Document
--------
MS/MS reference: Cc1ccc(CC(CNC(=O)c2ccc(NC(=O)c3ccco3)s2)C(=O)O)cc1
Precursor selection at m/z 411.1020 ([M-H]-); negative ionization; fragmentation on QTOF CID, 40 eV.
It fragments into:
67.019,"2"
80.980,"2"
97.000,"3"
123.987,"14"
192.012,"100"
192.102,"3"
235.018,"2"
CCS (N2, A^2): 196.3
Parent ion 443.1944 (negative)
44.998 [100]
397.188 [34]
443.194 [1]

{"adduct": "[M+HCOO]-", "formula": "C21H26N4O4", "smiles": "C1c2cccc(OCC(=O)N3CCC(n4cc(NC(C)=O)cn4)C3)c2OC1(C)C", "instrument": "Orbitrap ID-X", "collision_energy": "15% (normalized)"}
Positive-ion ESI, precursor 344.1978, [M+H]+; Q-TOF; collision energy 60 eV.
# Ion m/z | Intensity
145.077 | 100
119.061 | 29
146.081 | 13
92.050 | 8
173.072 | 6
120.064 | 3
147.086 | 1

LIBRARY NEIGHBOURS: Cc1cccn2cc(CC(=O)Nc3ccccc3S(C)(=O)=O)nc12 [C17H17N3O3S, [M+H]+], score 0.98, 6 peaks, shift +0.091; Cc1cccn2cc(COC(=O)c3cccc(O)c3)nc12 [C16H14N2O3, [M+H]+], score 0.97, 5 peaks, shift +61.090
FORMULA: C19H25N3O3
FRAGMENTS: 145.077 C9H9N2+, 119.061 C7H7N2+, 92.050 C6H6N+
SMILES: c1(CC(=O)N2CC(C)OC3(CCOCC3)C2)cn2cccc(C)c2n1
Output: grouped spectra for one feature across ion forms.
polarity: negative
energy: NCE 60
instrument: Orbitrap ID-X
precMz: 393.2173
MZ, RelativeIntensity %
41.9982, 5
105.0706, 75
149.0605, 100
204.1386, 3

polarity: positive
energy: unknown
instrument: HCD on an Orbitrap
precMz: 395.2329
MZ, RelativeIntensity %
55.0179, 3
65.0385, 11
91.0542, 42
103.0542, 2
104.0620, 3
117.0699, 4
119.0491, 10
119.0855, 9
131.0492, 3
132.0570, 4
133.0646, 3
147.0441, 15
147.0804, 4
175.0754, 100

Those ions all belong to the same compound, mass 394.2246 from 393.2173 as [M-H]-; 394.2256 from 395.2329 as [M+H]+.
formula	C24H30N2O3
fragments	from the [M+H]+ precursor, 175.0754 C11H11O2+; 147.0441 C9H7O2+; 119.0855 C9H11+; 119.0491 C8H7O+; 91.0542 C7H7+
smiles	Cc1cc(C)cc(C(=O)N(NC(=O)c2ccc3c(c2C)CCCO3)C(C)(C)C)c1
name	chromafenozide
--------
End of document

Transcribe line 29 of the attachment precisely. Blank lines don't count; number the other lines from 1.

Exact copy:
SMILES: c1(CC(=O)N2CC(C)OC3(CCOCC3)C2)cn2cccc(C)c2n1